Friday, October 22, 2010

The Prothonotary saga

It began yesterday at 12:39:22 PM with a terse report on the birders' listserv eBirdsnyc:

Prothonotary Warbler 40th and 5th !!!

After the trimmed lawn & flower area, just inside the area that has the green barricades, closest to 40th Street. Hanging out under the east- and south-most tree with a number of White-throated Sparrows. Almost on the 5th Ave sidewalk!!!!

The reporter was Matthew Rymkiewicz, a young computer specialist who works for the New York Public Library at the main branch. That's the one with the two lions in front -- nicknamed Patience and Fortitude -- at 5th Avenue between 40th and 42nd Street.

I waited until 3:30, when another eBirds report announced that the bird was still there. Then I took two subway lines [the Q and the B] and made my way to Bryant Park and the NY Public Library. I probably would never have found the small warbler if there hadn't been a little crowd of birders leaning over the stone barrier just south of Fortitude [ the lion to the left as you face the library's imposing main entrance [now undergoing restoration and so not as imposing.] And so it came to be that I saw a Prothonotary Warbler bright as day, the closest look I've ever had, eating away at what appeared to be a communion wafer in the flowerbed just south of the library lion nicknamed Fortitude.

I left a little before 5. But the warbler stayed At 6:51 the warbler was still there. And so was Matthew [though he'd been back to work a few times]. He wrote:

The bird moved a bit closer to the library, at times going behind the temporary barrier separating the building from the plaza towards the 40th Street side. Still popping up and giving rapturous looks as the sun went down. Let's hope he fares well whether he stays or gets outta town.

AT 7:53 this morning a birder named Corey Finger checked in on eBirds. He wrote:

Karlo Mirth just called to let me know that the Prothonotary Warbler is still there, at the left lion when you are facing the library (on 5th at 41st, of course). He further reports that after speaking to some of the homeless men there who were feeding it that they say the bird has been present for at least a month.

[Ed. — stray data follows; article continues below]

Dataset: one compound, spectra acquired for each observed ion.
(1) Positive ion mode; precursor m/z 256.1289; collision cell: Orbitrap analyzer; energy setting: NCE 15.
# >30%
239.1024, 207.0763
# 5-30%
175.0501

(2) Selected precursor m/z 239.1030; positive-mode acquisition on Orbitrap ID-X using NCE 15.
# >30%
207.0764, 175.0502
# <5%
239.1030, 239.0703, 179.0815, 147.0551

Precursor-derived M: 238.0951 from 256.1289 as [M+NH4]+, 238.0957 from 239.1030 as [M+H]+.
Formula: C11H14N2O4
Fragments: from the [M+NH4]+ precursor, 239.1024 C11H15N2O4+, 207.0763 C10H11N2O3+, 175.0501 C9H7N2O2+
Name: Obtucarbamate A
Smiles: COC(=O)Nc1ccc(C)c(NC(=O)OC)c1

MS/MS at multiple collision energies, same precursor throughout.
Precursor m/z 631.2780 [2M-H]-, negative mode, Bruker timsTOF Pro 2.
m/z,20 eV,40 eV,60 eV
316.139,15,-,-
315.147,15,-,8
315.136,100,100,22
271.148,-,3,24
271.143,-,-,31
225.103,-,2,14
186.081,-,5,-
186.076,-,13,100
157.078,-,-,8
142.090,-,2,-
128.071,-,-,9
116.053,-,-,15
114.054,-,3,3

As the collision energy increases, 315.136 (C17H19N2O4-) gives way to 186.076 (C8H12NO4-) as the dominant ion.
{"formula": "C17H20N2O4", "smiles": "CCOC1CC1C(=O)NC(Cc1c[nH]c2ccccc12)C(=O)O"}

At 10:30 a.m. this morning [Oct 22] Mathew checked in again. His report:

Posting because everyone else in the crowd of tourists and birders and photographers in front of the library is busy ogling and snapping. Yes, the bird is very much still here. Seems to fancy the area around Fortitude. If you have not seen a Prothonotary Warbler in NYC this year, get down here.

And around noon our loyal photographer and correspondent Murray Head sent in the photo above, the additional ones below, and some concluding comments:

If you go to find the gold...

Look for this gold too.
He is a very pleasant gentleman who also resides near Fortitude.
He has a very warm smile and feeds the birds.
Perhaps you may consider giving something to him.


all photos by MURRAY HEAD -- early afternoon 10/22/10

PS: an up-to the minute update on eBirds, at 2:30 TODAY:

Still there, and has made a foray into the area to the north of Patience (towards 42nd, in other words). Just look for the birders.

--Matthew Rymkiewicz

Thursday, October 21, 2010

A "historic" week?

Purple Finch -- photo by LLOYD SPITALNIK -
Yesterday, 10/20/10, "at least 150, likely many more, Purple Finch moving through in the first 90+ minutes of light..."

Tom Fiore's exciting report for the first three days of this week:

Central Park

Clearly there has been a great flight ongoing so far this week with Sunday, 17 October having many birds on the move, including overnight from Saturday night into Sunday as well as a fairly good diurnal flight that encompassed much of the region, in New York City and Long Island & much of the northeast thru mid-Atlantic. Essentially this was a very broad continental cold front. By Monday night and Tuesday morning, a "blocking" weather system with rain had worked in from the west lying immediately south of Long Island and especially just south of much of New York City, which contributed to a fall-out of some proportion for Tuesday, perhaps not quite "historic" in nature but still very notable in terms of sheer numbers of a wide variety of species including many nocturnal migrants and even some that are also diurnal migrators. The city parks were alive with tens of thousands of birds, many feeding low or on the ground, on Tuesday and that continued well into the day if not through the entire day in a busy, heavily-used, bustling place as Central Park in Manhattan. The spectacle was notable and was noticed to at least a small extent even by non-birders out & about. There was also a significant fall-out in the most urban areas of city streets and avenues, as seen in street trees and small patches of shrubbery around buildings. This could have been the largest such movement this autumn of this kind in the city of New York but only time will tell...

Monday, 18 October 2010 -

At Central Park another good morning movement which included a great flight of Purple Finch, hundreds of which poured through mostly continuing on in the first 90 minutes of daylight.